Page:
Sterling took a hit from the weak PMI readings. After testing the $1.26 area this week, cable has fallen back to trade near $1.25. A break below $1.2325 is needed to set up a test of the May 13 low near $1.2155. Sterling weakness comes despite unchanged Bank of England tightening expectations. WIRP suggests another 25 bp hike is priced in for the next meeting June 16, while the swaps market is still pricing in 150 bp of total tightening over the next 12 months that would see the policy rate peak near 2.50%, steady from the start of this week.
Russia eased key capital controls as the ruble continues to gain. Exporters are now required to sell 50% of their FX proceeds vs. 80% previously. The Finance Ministry said the change was due to “the stabilization of the exchange rate and the reaching of adequate levels of foreign-currency liquidity on the domestic market.” The ruble has strengthened further today. However, until foreigners are allowed to sell their Russian assets and repatriate the proceeds, the exchange rate has no meaning.
Japan reported firm preliminary May PMI readings and April department store sales. Manufacturing came in at 53.2 vs. 53.5 in April, services came in at 51.7 vs. 50.7 in April, and the composite came in at 51.4 vs. 51.1 in April. This was the highest reading for the composite since December, before lockdowns led to a couple of sub-50 readings in January and February. Elsewhere, sales rose 19.0% y/y vs. 4.6% in March. While the economy is clearly recovering, policymakers are showing no signs of removing stimulus. Next Bank of Japan meeting is June 16-17 and all settings are expected to remain steady.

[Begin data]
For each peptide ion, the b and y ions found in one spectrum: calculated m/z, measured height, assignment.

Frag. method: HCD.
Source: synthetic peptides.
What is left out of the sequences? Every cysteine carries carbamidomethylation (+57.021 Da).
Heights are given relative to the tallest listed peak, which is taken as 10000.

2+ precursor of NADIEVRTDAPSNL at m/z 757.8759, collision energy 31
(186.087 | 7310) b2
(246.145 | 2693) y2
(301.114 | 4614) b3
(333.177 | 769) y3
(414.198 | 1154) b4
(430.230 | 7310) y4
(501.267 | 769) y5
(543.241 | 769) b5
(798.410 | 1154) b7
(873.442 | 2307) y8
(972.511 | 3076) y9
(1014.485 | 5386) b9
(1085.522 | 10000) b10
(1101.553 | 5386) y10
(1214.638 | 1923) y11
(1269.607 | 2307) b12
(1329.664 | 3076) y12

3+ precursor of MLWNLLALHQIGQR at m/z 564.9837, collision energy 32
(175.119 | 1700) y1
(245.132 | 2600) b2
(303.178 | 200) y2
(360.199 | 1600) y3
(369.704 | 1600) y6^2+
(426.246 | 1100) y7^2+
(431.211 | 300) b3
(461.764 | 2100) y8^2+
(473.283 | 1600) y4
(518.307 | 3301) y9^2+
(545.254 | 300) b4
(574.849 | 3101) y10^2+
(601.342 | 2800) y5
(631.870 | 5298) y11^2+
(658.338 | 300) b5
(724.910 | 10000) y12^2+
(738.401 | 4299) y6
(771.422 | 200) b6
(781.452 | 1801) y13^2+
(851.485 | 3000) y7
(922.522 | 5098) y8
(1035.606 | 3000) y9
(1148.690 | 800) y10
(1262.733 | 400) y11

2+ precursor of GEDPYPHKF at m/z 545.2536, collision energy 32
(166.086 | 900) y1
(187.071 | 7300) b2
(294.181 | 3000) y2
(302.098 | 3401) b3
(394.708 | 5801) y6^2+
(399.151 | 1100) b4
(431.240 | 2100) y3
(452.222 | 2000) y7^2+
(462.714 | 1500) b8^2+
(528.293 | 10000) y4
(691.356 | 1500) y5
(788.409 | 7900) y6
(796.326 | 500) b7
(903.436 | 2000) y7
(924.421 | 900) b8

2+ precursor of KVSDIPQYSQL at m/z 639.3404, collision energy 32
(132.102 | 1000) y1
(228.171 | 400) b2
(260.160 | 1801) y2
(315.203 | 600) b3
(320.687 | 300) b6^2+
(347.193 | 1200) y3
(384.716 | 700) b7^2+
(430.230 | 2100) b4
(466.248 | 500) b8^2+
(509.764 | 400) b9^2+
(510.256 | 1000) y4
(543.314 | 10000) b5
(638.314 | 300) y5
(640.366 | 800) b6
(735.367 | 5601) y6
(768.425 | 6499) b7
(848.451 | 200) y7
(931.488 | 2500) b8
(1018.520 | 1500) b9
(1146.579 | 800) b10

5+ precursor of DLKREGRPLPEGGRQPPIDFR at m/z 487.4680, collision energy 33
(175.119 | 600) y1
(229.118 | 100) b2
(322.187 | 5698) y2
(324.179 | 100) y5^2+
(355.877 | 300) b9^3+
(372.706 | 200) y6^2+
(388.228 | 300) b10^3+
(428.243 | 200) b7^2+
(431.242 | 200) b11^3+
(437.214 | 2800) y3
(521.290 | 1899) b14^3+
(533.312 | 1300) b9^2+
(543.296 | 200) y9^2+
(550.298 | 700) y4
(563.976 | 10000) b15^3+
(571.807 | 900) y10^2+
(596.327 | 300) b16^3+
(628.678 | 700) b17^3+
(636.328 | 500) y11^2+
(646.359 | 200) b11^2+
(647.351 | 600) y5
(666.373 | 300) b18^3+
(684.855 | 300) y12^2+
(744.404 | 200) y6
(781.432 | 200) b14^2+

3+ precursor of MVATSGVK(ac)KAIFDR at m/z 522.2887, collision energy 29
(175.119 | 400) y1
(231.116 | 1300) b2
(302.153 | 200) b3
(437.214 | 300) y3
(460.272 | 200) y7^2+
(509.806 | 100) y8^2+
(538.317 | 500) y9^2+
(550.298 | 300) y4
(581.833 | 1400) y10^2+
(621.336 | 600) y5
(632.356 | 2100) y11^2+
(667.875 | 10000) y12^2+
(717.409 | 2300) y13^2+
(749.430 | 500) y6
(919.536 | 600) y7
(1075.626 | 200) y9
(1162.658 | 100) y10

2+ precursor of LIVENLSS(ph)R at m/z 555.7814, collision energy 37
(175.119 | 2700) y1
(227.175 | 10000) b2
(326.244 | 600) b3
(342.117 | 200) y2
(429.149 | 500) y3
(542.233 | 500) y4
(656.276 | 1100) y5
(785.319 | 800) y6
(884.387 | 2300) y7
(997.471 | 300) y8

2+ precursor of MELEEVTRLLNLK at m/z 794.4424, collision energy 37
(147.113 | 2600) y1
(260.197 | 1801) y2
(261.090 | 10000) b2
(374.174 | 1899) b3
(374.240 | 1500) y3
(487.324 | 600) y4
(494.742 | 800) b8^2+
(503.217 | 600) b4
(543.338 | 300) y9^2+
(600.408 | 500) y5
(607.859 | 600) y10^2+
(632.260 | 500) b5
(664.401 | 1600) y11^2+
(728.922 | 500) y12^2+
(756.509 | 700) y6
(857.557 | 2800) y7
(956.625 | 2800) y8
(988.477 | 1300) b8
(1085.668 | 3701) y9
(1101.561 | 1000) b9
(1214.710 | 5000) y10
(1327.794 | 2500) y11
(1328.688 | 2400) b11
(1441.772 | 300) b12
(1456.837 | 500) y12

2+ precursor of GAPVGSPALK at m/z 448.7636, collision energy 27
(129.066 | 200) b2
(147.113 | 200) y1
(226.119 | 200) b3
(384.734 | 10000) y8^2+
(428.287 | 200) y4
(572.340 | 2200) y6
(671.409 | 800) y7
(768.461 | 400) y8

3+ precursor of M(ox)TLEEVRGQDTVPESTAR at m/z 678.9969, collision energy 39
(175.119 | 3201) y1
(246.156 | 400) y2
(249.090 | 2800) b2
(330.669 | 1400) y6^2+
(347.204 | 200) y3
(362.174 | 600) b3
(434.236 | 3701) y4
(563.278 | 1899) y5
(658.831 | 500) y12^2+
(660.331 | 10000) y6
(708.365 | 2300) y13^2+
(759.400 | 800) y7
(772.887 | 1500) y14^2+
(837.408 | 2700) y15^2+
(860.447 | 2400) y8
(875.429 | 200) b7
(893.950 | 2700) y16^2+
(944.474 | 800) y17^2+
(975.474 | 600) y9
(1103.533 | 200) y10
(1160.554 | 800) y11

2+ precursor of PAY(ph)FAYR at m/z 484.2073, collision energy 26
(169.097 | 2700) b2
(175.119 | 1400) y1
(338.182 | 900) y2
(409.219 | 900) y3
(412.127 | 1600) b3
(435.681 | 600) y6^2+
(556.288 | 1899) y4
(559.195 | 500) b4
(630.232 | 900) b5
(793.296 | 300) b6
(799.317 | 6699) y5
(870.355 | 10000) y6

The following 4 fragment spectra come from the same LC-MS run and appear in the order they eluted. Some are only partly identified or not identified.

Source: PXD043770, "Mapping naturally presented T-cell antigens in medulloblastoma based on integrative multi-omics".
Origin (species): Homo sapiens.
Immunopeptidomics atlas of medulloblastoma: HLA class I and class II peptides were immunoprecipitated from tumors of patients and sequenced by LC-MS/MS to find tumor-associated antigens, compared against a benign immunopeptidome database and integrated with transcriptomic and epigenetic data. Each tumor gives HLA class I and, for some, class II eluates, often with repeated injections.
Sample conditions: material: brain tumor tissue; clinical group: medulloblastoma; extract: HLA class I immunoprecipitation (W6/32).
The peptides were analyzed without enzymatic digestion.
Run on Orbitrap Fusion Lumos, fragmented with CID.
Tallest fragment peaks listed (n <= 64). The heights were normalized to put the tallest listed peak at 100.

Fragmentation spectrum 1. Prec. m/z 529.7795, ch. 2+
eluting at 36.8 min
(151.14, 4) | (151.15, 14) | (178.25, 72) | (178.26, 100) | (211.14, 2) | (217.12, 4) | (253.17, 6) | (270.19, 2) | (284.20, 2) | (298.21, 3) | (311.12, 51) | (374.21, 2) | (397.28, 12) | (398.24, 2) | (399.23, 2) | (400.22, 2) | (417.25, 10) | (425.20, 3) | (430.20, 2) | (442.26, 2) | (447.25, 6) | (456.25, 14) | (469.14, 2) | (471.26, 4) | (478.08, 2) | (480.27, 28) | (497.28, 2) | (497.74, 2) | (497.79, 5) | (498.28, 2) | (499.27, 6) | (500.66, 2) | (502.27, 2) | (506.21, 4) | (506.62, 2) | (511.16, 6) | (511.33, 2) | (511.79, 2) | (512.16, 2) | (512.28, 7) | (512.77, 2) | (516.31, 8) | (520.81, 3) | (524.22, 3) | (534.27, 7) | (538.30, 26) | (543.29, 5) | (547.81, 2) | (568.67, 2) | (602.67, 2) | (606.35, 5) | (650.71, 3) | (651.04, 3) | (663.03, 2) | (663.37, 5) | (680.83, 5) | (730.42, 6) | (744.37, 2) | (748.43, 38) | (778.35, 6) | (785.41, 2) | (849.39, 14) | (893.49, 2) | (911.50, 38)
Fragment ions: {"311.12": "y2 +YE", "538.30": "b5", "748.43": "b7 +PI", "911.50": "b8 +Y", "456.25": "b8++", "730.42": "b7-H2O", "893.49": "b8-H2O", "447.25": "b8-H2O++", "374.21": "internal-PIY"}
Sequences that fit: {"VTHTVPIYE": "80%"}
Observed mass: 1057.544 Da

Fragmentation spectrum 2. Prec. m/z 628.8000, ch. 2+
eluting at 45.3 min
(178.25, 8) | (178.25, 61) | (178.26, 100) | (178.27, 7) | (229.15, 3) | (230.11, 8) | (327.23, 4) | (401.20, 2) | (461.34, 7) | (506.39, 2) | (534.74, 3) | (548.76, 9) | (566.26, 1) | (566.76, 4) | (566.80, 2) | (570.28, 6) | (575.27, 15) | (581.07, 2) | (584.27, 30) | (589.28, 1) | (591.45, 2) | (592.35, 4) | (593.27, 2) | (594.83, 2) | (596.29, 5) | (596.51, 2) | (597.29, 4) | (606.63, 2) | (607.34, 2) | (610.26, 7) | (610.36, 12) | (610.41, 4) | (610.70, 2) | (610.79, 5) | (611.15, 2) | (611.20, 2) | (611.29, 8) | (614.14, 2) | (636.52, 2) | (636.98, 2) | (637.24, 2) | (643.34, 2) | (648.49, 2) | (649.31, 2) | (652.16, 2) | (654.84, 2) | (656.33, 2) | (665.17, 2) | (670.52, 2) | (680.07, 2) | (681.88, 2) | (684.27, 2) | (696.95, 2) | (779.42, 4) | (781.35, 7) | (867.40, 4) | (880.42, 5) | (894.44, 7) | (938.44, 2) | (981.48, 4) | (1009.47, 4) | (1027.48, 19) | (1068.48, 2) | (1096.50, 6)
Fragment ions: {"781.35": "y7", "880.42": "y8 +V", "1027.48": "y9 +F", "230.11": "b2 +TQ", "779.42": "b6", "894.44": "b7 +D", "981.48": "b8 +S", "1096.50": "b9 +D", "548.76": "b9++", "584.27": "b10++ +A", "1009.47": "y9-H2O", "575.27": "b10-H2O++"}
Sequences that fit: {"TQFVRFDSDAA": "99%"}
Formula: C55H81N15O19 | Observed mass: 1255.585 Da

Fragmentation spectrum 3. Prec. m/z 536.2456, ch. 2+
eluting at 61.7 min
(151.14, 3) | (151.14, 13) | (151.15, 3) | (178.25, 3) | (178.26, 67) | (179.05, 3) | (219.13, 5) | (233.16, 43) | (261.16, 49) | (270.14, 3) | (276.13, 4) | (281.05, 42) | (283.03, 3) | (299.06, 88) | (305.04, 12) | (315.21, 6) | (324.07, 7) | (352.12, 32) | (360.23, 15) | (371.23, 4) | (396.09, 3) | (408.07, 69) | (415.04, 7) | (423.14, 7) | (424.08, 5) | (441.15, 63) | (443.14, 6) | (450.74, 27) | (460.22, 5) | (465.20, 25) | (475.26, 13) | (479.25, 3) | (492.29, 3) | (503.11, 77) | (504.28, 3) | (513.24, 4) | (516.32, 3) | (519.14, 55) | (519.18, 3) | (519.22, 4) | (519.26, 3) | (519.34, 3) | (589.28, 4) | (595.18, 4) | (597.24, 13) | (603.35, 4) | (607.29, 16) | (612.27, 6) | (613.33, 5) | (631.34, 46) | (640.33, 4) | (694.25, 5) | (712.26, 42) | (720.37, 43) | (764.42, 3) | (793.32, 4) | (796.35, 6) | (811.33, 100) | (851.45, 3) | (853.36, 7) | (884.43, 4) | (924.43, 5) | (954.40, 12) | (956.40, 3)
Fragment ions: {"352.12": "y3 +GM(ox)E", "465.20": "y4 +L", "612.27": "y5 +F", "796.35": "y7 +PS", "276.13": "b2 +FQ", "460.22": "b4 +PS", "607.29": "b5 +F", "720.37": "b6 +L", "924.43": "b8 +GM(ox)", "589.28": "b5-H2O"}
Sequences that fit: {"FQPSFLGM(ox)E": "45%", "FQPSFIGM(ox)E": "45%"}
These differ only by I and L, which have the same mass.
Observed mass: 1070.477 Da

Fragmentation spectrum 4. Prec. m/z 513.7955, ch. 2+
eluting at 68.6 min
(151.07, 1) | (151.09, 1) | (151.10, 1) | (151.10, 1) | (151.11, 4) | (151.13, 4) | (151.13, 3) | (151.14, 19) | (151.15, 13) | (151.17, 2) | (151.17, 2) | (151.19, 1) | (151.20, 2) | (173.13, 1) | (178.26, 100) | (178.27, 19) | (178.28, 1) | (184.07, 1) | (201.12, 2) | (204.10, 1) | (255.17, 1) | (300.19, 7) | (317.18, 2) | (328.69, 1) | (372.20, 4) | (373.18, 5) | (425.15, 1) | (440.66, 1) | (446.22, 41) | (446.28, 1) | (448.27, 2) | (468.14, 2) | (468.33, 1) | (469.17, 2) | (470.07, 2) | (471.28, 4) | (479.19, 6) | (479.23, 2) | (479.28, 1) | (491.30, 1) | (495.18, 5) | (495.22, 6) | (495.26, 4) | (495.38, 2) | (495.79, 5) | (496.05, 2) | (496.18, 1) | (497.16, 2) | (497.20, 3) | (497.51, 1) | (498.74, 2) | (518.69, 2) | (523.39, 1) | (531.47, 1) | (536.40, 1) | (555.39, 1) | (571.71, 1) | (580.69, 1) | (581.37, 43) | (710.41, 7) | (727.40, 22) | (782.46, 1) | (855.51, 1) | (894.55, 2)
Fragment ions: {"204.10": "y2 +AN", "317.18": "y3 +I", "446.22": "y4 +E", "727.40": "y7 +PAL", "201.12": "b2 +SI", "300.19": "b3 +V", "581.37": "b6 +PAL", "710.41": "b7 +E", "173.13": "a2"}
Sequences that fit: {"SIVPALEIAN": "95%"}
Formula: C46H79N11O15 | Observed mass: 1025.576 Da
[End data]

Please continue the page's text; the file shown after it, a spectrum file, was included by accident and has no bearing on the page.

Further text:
Australia reported weak preliminary May PMI readings. Manufacturing came in at 55.3 vs. 58.8 in April, services came in at 53.0 vs. 56.1 in April, and the composite came in at 52.5 vs. 55.9 in April. The composite reading was the lowest since January, when the economy was struggling from lockdowns. We suspect that the weak May readings largely reflect the start of the negative spillover from the slowing mainland Chinese economy. AUD tested the 62% retracement objective of the May drop near .71 but so far was unable to make a clean break above, which would set up a test of the early May high near .7265. Concerns about China are likely to remain a headwind for AUD near-term, however.